Do you do Literacy Week at your school? What is your favorite thing about Literacy Week?

It All Comes Together in the End #sol18

There’s something magical about a student performance, isn’t there? Despite the stress of rehearsals, the What the heck do they think they’re doing?!? thoughts that fill your head, the constant reminders to sing louder, turn around, No you can’t jump around on the stage, you’re supposed to be singing right now! moments, they somehow fix all (okay…most) of the problems when they get on that stage in front of their parents. It’s like *magic*.

I have to admit, I was kind of dreading our Spring Primary Concert this afternoon after witnessing rehearsals this week. As a leader who tries not to micro-manage, the responsibility for the concert lay on our music teacher. With only one lesson per week per class, I have to admit I was skeptical as to how he was going to pull it off. Then during rehearsals yesterday, when the students forgot their lines, played around on the stage, didn’t know how to line up to enter or exit the stage, my thoughts were, Oh no, what are the parents going to say? They aren’t going to like this. And, they’re going to blame me.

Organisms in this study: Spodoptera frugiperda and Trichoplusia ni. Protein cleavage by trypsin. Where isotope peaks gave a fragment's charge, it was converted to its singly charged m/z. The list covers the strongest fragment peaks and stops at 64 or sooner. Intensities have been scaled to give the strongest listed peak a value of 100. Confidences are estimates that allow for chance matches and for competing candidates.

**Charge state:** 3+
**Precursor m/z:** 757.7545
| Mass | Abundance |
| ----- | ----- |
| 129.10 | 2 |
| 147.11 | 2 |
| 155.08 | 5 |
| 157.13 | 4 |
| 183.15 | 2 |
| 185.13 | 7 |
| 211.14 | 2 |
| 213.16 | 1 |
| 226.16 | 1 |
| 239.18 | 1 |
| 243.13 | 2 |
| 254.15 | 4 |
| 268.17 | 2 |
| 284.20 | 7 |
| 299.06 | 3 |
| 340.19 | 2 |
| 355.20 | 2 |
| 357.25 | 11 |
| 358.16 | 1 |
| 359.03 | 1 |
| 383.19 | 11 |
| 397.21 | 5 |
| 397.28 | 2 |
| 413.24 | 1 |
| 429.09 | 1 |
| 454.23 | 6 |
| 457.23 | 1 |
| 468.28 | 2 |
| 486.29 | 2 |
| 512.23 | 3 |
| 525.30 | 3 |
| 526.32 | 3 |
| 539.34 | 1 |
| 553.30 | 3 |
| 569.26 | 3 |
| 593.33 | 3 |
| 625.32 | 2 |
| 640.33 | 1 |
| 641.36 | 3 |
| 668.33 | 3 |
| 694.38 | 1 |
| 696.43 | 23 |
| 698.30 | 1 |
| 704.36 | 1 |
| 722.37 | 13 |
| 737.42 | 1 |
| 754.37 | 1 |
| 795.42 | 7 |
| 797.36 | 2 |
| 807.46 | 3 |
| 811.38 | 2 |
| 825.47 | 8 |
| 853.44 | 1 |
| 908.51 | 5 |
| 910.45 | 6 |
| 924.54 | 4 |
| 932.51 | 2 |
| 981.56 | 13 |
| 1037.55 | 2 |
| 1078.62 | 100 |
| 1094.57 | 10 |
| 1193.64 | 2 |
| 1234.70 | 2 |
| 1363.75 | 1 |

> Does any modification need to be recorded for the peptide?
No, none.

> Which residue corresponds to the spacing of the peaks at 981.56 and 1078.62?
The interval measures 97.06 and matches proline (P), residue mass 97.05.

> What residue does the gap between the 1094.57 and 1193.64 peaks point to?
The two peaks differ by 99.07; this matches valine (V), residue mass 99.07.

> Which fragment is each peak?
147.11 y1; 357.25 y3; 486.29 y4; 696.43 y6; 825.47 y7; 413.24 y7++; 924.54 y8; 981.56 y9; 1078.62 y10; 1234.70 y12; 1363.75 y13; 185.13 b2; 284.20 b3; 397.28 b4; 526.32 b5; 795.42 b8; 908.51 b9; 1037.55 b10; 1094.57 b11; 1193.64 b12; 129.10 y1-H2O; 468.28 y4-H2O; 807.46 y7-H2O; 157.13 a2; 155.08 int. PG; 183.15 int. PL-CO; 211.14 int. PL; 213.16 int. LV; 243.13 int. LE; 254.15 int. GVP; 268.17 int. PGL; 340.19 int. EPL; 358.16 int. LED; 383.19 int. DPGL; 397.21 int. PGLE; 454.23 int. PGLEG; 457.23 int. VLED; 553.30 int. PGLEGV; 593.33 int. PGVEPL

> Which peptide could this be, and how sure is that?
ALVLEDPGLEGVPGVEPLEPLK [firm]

I jumped in to support, as did a number of our go-getter teachers, and it got a little bit better. This morning’s rehearsal was even better than yesterday, but there were still some major hiccups I worried was about. At that point though, it was what it was and there wasn’t much else that could be done. As they say, the show must go on!

As parents filed into the gym, I nervously waited for the show to begin. One by one, the year groups came up to sing, and they were great! There was some wild hand motions that hit the microphone hanging over the students’ heads (to be fair, they weren’t there during rehearsal and he was really tall), a bit of singing off-key (What Primary performance doesn’t have this?), and the most adorable little Year 2 student standing on his tippy-toes, his hands cupped around his mouth, leaning as close to the microphone as possible to project his already loud voice across the gym (his extremely off-key singing only added to the cuteness). But you know what, those were the moments when it was real. This is what kids do, right? It wasn’t a disaster as I had feared. It went well, parents were happy, and kids were proud of themselves. And that’s all that matters.

Saint, my pint-sized protector

From the moment he first saw me in the wheelchair, my ankle bandaged up, he was my protector. My little Saint.